Press Releases

Adirondack Council Calls on Cellular Task Force to Respect Park's 'Substantially Invisible' Standard

The Adirondack Council has sent the following letter to the Upstate Cellular Coverage Task Force, which is due to issue recommendations soon on how to accelerate the installation of modern telecommunications in rural areas of New York.  We want the panel to understand that the rules that protect the Adirondack Park's scenic beauty have done nothing to prevent or even inhibit the installation of new equipment. We also want the panel to note that there are alternatives that are both less expensive and less intrusive than taller towers, which we recommend.

November 8, 2019

Upstate Cellular Coverage Task Force
Empire State Development
625 Broadway
Albany, NY 12245

RE: Cellular Tower Development in the Adirondack Park

Dear Members of the Upstate Cellular Coverage Task Force,

Cellular towers in the Adirondack Park have long been guided by the Adirondack Park Agency's (APA) Policy on Agency Review of Proposals for New Telecommunications Towers and Other Tall Structures in the Adirondack Park (Tower Policy). The Park Agency has done an excellent job of ensuring that new towers fit into the surrounding landscape by requiring that all tall structures be "substantially invisible" when viewed from public places, consistent with the Tower Policy. The Upstate Cellular Coverage Task Force's (UCCTF) anticipated recommendations must maintain, not undermine, the efficacy and implementation of this policy. Doing so not only ensures public health and safety is maintained but also provides the appropriate balance in protecting the world-class natural resources that make the Adirondacks internationally famous.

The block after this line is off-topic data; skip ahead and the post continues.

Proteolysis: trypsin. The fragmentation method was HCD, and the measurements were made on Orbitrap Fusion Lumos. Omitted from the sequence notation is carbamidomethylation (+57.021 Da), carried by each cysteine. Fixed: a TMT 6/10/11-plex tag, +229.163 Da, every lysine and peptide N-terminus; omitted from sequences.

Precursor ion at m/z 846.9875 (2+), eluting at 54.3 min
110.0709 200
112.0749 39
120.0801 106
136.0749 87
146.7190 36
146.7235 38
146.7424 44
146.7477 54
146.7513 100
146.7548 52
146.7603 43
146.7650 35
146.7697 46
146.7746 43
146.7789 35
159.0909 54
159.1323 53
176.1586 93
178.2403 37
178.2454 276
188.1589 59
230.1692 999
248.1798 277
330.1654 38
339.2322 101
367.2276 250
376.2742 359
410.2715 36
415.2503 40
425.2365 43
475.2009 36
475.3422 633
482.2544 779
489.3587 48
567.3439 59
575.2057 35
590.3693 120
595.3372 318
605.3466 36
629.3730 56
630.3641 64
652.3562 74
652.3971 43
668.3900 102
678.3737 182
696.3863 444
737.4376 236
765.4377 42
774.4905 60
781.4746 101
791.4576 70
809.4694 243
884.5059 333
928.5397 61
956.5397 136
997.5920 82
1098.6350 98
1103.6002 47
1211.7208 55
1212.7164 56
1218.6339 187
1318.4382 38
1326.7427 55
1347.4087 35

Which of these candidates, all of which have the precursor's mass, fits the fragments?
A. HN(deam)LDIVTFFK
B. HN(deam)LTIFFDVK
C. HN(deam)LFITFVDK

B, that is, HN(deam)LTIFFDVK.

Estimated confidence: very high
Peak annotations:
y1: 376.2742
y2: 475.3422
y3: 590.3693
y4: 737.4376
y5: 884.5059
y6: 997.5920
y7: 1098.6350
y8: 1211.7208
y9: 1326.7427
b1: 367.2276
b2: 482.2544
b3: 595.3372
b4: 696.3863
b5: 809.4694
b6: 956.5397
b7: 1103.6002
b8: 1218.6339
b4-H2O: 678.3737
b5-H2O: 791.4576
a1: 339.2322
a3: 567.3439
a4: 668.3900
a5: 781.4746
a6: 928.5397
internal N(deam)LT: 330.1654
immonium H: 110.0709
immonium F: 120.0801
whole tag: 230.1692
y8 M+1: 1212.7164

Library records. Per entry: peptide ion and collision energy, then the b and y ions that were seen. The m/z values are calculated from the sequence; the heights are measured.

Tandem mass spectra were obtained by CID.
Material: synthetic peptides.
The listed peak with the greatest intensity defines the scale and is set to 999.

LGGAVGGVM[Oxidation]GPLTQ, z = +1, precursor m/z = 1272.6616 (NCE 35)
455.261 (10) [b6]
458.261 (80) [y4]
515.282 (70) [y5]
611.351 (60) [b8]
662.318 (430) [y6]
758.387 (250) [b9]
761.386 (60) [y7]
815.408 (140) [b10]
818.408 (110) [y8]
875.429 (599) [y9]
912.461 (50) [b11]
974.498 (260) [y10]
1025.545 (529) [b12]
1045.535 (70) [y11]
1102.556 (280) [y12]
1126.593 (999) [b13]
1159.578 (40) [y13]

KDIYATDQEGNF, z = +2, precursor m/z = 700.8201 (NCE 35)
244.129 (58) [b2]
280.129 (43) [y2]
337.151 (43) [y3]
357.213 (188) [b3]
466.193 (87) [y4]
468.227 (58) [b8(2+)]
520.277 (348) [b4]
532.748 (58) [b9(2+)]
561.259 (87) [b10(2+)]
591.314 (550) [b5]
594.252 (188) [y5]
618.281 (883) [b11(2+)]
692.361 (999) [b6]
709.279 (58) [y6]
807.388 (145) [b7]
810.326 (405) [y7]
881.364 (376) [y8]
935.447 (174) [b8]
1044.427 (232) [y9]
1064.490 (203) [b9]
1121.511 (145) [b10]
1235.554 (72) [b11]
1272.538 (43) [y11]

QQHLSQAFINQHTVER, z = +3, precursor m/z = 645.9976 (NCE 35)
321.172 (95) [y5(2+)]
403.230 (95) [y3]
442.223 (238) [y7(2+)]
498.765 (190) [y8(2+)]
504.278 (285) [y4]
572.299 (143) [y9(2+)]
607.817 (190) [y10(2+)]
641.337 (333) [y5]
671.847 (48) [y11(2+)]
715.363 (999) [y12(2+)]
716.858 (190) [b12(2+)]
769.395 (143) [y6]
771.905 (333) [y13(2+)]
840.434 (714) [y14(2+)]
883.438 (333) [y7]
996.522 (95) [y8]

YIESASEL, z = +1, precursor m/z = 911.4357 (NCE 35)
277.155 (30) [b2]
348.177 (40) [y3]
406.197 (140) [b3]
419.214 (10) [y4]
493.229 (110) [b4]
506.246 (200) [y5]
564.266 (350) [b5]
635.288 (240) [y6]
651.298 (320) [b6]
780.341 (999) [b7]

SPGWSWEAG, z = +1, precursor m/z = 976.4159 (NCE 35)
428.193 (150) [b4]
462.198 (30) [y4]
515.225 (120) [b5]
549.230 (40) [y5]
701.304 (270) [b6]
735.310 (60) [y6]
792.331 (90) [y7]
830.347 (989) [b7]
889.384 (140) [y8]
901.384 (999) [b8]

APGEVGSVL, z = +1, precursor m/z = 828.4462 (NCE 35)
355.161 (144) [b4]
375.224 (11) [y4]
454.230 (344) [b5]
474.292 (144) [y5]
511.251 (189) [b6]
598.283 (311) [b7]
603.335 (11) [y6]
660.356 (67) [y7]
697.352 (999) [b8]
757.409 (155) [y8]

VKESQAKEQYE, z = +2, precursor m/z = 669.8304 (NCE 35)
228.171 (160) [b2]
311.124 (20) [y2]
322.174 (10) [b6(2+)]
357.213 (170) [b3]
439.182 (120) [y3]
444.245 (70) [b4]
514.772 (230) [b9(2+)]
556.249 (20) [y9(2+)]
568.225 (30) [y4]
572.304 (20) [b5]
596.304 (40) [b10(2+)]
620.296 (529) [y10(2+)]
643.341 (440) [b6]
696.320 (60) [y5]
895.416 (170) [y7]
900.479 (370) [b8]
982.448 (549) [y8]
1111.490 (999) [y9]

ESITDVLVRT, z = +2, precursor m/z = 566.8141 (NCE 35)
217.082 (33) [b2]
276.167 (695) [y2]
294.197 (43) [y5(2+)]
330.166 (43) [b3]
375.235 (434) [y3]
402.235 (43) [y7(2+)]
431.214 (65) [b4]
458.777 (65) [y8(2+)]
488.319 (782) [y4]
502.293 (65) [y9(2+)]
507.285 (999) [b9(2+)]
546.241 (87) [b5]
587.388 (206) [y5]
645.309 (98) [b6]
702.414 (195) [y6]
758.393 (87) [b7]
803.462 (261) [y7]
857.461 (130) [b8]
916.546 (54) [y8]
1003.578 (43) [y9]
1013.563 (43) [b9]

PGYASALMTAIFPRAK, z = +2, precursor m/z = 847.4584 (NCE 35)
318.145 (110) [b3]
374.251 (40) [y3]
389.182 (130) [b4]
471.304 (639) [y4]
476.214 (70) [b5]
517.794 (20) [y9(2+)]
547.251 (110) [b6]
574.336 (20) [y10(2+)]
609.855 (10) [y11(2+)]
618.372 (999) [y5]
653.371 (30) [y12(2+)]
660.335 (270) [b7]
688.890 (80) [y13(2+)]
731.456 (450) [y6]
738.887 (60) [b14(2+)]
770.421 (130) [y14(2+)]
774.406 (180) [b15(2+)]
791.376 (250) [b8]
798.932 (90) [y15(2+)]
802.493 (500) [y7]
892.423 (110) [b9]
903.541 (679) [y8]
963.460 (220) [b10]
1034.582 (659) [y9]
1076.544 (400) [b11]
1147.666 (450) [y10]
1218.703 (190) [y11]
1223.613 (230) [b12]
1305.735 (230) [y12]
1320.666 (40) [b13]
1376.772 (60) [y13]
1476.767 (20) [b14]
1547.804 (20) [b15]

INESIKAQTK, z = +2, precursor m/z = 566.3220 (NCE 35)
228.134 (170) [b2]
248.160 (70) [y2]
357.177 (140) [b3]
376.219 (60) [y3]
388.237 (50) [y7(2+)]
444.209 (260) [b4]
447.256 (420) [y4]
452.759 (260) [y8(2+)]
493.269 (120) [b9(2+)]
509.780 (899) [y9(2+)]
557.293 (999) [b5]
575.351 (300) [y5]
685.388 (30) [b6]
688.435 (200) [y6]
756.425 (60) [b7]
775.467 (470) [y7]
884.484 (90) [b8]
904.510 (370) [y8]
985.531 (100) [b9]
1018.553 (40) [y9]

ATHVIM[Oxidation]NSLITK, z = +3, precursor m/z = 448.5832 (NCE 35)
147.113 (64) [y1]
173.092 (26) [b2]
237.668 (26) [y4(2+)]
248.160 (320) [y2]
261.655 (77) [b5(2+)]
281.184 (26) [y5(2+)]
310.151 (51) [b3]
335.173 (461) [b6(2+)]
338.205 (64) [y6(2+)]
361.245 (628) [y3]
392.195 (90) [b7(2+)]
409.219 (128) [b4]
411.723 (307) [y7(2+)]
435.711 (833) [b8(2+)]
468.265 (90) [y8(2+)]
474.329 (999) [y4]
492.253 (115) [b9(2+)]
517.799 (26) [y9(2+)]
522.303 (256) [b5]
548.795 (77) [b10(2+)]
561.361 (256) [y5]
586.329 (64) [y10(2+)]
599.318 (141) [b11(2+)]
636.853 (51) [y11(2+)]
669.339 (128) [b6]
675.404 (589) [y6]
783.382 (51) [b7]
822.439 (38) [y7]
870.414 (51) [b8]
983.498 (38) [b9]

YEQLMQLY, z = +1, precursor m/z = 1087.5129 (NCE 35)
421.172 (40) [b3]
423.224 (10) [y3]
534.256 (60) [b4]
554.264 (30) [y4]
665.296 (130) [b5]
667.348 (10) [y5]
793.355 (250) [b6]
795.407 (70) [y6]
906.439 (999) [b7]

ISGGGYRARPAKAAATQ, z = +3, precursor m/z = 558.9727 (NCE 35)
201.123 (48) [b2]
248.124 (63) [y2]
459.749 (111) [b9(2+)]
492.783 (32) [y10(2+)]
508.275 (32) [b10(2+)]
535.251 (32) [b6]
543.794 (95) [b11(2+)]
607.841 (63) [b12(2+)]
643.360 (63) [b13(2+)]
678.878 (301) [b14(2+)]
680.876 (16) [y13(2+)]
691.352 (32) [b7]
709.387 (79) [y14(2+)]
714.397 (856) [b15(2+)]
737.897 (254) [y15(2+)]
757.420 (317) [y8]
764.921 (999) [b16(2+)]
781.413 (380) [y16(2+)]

The "substantially invisible" rule dictates that a communication tower, its support facilities and access roads "will not be readily apparent as to size, composition, or color and the structure(s) will, to the maximum extent practicable, blend with the background, vegetation, other structures or other landscape features as seen from all significant potential public viewing points and as documented by simulation and other visual analysis methods." This rule and the policy writ large has been a model for the entire nation and has allowed rapid expansion of cell phone and broadband service while preserving the "natural scenic character and beauty of the Adirondack Park" which is the foundation of the quality of life and economy of the region.

In fact, the Federal Communications Commission (FCC)  recently went out of its way to preserve the Adirondack Park Agency's "substantially invisible" policy, rejecting a plan to allow automatic approval for tower height and width expansions without a review. The FCC received a flood of letters in support of New York's right to protect the Adirondack Park's incredible scenic beauty. The FCC also approved expedited installation of small-cell equipment on utility poles and other existing structures. This provided another tool to supplement cell towers by providing coverage along major highways, where towers may not be practical.